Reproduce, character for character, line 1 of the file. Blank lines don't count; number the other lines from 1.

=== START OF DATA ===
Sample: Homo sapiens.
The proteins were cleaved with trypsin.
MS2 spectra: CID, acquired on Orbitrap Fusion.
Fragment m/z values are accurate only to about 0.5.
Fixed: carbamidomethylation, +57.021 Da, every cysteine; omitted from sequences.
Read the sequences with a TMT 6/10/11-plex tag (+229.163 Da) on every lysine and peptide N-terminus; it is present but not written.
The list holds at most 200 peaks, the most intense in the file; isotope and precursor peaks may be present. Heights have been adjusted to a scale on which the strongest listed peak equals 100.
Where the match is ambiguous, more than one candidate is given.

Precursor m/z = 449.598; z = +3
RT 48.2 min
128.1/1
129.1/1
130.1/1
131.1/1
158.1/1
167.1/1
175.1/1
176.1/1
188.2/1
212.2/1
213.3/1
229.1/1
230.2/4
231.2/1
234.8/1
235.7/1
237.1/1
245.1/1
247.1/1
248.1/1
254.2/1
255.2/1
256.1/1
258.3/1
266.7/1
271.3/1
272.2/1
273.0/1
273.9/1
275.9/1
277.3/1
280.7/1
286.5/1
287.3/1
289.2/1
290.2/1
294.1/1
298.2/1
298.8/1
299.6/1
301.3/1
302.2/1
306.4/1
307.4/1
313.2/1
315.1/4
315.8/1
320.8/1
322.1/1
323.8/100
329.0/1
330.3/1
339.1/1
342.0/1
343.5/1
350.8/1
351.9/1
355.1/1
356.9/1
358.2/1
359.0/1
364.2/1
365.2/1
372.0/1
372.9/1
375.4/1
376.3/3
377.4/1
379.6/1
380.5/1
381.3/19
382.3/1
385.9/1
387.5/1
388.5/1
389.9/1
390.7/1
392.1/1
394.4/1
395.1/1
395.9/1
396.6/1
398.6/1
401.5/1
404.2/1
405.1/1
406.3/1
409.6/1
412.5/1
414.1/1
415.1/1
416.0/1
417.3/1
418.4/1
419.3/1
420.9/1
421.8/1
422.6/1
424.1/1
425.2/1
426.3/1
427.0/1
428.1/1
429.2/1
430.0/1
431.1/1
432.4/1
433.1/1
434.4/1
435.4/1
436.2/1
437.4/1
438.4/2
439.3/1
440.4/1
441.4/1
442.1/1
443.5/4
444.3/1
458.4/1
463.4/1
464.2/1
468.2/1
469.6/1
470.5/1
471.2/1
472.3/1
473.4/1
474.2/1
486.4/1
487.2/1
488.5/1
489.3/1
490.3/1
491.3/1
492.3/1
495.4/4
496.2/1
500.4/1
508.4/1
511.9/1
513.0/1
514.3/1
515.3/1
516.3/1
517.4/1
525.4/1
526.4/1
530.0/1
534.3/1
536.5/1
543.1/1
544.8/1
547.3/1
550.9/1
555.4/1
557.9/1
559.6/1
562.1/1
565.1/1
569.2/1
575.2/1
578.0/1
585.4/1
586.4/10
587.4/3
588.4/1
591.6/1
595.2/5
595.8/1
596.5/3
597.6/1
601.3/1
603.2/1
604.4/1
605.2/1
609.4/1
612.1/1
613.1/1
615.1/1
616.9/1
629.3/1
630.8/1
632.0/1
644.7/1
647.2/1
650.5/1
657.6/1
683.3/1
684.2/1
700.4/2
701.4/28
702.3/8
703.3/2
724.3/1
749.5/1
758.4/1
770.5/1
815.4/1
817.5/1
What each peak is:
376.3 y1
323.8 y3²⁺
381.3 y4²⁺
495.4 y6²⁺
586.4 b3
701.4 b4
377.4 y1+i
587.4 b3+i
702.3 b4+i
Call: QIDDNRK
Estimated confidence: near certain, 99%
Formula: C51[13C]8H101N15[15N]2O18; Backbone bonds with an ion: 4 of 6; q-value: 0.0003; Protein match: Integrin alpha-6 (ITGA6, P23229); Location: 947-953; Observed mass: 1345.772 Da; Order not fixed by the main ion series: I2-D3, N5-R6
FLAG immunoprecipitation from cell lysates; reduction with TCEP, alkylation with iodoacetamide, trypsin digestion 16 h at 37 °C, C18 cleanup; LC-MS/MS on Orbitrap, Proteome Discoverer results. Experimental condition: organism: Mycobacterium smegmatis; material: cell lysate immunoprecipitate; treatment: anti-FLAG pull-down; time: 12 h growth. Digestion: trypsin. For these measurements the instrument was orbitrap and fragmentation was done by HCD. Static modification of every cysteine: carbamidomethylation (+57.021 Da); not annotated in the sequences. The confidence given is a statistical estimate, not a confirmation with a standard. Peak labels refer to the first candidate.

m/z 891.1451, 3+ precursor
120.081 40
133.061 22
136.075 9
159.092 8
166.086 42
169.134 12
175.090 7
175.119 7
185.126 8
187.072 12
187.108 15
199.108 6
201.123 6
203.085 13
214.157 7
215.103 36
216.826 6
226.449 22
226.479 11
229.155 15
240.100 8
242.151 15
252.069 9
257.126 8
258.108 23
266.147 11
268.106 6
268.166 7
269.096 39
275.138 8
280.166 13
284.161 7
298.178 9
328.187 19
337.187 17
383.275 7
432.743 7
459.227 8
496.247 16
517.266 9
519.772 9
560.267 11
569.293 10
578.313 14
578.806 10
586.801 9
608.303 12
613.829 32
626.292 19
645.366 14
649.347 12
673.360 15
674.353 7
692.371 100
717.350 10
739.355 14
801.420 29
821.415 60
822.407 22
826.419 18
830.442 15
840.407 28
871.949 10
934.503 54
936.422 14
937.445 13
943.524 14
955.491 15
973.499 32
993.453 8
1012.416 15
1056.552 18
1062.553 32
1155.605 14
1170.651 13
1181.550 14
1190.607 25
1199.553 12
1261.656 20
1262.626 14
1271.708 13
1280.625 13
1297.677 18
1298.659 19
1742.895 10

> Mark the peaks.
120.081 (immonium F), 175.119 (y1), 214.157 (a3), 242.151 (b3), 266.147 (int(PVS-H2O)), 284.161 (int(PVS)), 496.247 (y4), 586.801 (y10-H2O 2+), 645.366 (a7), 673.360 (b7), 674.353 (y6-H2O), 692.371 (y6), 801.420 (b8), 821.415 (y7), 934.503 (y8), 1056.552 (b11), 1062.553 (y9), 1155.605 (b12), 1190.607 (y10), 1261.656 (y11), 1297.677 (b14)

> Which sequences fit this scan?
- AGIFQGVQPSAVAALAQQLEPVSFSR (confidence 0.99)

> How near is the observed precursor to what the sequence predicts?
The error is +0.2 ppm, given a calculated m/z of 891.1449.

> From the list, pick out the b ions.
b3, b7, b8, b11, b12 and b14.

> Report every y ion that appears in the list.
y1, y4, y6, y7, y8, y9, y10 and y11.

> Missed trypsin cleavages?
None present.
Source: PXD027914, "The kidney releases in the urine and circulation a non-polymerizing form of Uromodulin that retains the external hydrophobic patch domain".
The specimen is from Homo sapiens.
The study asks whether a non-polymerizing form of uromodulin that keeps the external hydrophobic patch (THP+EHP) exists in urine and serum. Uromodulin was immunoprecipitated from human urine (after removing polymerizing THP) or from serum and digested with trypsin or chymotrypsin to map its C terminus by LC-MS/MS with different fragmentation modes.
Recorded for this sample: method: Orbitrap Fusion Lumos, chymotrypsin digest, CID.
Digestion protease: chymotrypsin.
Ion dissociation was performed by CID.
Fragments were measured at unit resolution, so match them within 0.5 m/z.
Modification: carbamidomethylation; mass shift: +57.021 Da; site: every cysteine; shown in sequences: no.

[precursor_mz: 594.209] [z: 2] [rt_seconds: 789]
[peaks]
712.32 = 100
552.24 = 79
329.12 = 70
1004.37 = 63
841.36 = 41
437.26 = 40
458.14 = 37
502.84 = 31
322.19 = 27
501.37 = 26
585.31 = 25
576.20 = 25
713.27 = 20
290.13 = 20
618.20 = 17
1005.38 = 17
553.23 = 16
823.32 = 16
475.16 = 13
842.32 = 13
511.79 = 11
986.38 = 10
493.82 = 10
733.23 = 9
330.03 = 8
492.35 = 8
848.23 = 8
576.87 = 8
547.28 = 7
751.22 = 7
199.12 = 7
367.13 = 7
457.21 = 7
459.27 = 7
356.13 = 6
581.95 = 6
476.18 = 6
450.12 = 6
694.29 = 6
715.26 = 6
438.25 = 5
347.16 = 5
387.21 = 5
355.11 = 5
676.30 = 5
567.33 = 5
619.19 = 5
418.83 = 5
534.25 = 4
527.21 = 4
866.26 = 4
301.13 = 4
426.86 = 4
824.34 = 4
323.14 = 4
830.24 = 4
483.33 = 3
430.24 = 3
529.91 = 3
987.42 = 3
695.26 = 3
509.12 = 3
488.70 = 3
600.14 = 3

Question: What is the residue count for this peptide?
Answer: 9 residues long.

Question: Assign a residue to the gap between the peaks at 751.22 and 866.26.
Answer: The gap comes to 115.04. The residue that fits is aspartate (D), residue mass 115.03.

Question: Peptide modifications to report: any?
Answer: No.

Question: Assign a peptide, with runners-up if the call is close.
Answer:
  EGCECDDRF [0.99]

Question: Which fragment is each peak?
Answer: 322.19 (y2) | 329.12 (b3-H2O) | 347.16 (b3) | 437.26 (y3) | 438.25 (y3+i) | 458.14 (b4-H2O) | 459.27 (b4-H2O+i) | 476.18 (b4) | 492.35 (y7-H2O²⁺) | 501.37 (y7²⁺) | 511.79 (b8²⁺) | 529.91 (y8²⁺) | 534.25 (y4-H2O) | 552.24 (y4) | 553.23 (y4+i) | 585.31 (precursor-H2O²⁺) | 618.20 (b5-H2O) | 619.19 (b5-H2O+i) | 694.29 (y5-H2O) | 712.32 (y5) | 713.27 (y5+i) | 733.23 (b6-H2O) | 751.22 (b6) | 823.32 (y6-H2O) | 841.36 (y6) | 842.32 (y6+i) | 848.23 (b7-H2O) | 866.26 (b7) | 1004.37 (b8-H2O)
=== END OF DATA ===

Sample: Homo sapiens.